READERS may recall the photograph which we published a few weeks ago relating to an old vehicle and cottage

near Evesham.

Despite numerous e-mails and telephone calls from interested readers suggesting possible locations, the photograph remains a mystery.

However, I still intend to get to the bottom of this puzzle and I will keep everyone posted on my progress.

Fortunately, something positive has resulted from my hours of fruitless searching because on the way back to Worcester recently I noticed a sign up for the Malvern Flea Market.

It's like a magnet. Before I knew where I was the car was heading for Malvern.

I joined the hundreds of bargain hunters and while whizzing around the stands I spotted the two superb old advertisements pictured here.

Both items relate to the Metropole Laundry. Some of our more senior readers will know the old laundry very well. It was situated near the Old Powick bridge - the scene of one of the major clashes of the English Civil War.

The actual building, which stills stands, was formerly the old electricity generating works, opened in the latter part of the 19th Century.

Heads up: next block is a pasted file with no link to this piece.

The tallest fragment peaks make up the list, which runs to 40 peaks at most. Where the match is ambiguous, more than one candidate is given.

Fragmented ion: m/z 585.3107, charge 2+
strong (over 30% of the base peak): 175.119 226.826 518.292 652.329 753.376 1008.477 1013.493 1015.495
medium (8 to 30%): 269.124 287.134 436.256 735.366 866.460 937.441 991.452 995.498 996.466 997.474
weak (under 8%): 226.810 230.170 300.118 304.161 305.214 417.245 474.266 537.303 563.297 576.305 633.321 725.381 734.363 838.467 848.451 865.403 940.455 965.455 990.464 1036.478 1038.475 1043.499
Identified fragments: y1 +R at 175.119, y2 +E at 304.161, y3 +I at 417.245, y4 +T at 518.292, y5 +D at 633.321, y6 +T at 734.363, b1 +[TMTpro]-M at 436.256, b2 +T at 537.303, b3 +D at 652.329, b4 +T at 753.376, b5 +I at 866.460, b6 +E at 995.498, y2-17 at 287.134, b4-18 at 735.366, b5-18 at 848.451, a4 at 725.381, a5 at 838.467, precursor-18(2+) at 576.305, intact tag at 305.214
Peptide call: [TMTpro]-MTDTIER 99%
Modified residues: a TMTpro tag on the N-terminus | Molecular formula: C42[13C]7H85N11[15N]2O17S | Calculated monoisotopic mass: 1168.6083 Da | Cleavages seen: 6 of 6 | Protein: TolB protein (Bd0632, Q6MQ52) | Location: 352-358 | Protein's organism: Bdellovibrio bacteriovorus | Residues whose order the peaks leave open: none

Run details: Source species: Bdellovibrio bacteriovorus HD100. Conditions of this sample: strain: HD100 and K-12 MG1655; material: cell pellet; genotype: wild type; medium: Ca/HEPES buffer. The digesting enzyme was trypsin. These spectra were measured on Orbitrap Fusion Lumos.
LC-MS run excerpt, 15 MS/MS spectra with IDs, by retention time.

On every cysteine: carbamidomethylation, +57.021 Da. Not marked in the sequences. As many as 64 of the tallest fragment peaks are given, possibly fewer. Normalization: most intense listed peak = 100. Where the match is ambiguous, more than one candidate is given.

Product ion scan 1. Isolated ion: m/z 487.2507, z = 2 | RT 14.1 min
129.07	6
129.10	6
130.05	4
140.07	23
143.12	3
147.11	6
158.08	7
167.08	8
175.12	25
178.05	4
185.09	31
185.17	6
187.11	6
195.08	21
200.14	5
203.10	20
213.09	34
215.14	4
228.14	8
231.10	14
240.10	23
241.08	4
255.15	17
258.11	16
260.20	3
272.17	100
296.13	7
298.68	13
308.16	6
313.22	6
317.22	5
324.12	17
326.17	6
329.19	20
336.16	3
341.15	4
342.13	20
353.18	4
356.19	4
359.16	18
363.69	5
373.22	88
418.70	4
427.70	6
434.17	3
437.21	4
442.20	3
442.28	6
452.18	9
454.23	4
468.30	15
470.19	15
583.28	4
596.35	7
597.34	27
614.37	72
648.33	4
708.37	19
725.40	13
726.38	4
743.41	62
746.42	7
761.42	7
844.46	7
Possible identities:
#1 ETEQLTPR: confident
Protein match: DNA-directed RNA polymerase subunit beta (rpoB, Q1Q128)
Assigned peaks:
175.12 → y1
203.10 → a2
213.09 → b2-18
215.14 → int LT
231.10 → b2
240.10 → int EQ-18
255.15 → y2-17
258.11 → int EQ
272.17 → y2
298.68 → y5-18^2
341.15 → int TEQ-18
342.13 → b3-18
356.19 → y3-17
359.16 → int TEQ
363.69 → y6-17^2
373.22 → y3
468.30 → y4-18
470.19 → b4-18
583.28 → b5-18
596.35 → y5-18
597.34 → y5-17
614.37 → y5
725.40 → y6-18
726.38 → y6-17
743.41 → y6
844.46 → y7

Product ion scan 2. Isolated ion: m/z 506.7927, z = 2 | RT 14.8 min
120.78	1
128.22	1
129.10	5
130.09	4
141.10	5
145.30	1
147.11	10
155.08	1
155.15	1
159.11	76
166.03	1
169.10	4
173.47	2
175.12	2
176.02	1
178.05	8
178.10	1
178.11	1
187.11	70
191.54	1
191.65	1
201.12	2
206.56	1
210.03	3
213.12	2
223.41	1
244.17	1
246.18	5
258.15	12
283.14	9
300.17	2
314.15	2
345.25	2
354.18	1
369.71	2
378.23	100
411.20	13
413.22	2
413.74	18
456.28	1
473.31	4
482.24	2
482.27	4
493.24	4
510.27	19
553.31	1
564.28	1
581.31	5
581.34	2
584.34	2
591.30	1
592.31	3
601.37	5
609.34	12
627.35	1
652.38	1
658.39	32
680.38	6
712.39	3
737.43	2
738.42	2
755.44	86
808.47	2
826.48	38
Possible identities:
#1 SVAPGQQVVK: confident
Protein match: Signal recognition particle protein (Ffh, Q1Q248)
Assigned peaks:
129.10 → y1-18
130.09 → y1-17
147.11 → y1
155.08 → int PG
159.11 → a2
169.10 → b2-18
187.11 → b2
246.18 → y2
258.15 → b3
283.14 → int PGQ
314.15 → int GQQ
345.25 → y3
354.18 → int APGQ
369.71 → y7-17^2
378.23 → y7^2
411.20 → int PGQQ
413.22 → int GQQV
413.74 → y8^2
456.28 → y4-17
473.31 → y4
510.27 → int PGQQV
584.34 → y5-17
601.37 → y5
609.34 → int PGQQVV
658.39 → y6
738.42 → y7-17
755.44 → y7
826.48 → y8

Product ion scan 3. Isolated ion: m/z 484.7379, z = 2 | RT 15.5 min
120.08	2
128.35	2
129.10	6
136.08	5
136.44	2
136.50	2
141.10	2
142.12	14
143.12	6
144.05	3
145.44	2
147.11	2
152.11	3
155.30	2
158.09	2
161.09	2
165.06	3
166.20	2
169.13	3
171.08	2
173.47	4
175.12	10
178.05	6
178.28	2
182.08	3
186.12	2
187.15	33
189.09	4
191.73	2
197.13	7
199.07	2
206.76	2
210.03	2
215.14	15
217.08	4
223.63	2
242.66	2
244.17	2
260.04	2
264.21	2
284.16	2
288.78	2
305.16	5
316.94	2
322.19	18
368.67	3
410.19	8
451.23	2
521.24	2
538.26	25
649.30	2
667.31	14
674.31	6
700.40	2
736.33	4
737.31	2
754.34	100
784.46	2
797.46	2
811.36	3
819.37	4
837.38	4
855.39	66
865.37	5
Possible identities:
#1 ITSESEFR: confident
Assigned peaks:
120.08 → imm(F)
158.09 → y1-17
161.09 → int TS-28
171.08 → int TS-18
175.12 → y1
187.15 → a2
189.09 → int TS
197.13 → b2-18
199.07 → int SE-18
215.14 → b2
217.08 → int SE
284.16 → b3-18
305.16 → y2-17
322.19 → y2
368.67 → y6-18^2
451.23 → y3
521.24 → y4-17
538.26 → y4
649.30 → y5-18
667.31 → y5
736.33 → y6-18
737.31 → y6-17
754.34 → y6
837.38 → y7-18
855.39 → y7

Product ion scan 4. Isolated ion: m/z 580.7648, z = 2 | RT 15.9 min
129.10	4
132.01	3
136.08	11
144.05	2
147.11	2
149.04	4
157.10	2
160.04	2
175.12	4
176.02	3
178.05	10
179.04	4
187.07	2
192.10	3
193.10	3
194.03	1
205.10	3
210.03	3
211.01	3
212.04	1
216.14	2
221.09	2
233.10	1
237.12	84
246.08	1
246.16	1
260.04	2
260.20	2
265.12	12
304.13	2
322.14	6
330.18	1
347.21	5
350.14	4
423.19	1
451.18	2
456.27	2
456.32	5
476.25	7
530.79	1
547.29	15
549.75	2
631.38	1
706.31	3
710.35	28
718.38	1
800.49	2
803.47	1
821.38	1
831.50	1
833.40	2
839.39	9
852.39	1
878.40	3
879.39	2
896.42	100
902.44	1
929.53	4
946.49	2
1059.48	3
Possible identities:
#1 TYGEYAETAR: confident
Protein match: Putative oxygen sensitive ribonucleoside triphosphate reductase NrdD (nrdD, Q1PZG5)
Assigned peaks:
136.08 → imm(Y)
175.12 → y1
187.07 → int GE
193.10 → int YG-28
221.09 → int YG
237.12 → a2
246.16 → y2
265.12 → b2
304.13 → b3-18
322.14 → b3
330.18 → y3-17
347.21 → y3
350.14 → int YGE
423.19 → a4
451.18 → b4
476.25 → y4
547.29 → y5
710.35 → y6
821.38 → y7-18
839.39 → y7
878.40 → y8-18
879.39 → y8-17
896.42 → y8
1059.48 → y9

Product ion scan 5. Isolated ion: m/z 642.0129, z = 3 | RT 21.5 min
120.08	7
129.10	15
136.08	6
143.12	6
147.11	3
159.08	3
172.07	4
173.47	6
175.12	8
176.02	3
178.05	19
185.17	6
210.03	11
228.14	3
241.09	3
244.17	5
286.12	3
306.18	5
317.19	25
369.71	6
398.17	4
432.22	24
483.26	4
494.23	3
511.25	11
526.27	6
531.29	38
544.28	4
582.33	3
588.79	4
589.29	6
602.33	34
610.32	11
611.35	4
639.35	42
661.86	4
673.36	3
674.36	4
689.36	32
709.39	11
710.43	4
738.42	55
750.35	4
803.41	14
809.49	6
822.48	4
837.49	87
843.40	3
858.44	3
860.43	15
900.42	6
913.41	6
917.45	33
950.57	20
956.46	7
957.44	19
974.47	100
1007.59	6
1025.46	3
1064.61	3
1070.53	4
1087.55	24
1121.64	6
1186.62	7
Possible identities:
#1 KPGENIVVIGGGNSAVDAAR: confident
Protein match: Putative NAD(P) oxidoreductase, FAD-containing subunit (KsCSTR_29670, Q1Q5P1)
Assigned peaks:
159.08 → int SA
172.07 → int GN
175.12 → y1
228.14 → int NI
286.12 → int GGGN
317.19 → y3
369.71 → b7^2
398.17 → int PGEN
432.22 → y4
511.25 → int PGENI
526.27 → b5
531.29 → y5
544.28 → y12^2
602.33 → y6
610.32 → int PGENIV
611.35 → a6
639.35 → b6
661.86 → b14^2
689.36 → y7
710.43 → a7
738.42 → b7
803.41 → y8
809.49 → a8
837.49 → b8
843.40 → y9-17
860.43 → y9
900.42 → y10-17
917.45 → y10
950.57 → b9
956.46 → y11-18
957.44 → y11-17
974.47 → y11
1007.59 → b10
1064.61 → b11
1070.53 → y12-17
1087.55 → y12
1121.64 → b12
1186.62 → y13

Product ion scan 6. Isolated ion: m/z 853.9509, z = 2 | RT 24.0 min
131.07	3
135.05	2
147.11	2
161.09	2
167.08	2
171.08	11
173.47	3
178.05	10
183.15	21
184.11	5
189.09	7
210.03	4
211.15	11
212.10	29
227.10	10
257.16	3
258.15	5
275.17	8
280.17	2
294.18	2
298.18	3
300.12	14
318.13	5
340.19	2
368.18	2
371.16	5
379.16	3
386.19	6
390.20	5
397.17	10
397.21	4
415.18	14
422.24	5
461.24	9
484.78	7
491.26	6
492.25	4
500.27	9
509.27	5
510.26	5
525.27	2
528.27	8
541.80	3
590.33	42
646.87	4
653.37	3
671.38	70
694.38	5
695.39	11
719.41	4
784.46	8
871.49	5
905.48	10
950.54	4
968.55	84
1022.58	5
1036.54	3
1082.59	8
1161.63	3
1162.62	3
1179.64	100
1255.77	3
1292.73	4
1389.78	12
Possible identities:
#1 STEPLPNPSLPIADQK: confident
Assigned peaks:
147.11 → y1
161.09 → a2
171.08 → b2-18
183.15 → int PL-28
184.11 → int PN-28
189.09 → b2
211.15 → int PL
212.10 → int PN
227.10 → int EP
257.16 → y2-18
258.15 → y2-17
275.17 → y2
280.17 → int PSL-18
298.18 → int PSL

In recent years, the building has been converted into luxury apartments and it was probably then that the two advertisements were unearthed.

Judging by the telephone number - Powick 13 - they must date back to the early 1920s.

I think the cut-out figure of the young lady in her delivery uniform is quite delightful. She wears the Metropole Laundry monogram on her tunic and cap and holds a sign proclaiming that blankets can now be laundered for one shilling.

The image is actually hand-painted onto plywood - a far cry from today's computer-generated, laser-printed wizardry.

Many local people were employed at the laundry during its heyday until it closed in 1971. Among them were sisters Dora and Eileen Walker, from St John's, Worcester.

Now in their late 70s, Dora and Eileen started work there as young teenagers. They earned around eight shillings and twopence for a five-and-a-half-day week, but three hours' overtime could bring in an extra sixpence.

Eileen recalls that laundry came in from numerous local hotels, including The Abbey at Malvern, The County Hotel and many private houses.

Also, because it was wartime, the Metropole was doing a roaring trade with the American base at Brize Norton, Oxfordshire.

Because of its close proximity to the Teme, the laundry was prone to flooding. Dora chuckles as she remembers workers being ferried in by horse and dray borrowed from Bennetts Dairies across the road. Often the water was lapping around the horse's stomach.

Despite the heavy work, wartime blackouts and a sign above the factory clock which proclaimed "clock watchers are time wasters" Dora and Eileen recall their days at the Metropole as happy days.

They were certainly overjoyed to see the two old momentoes of their early working life.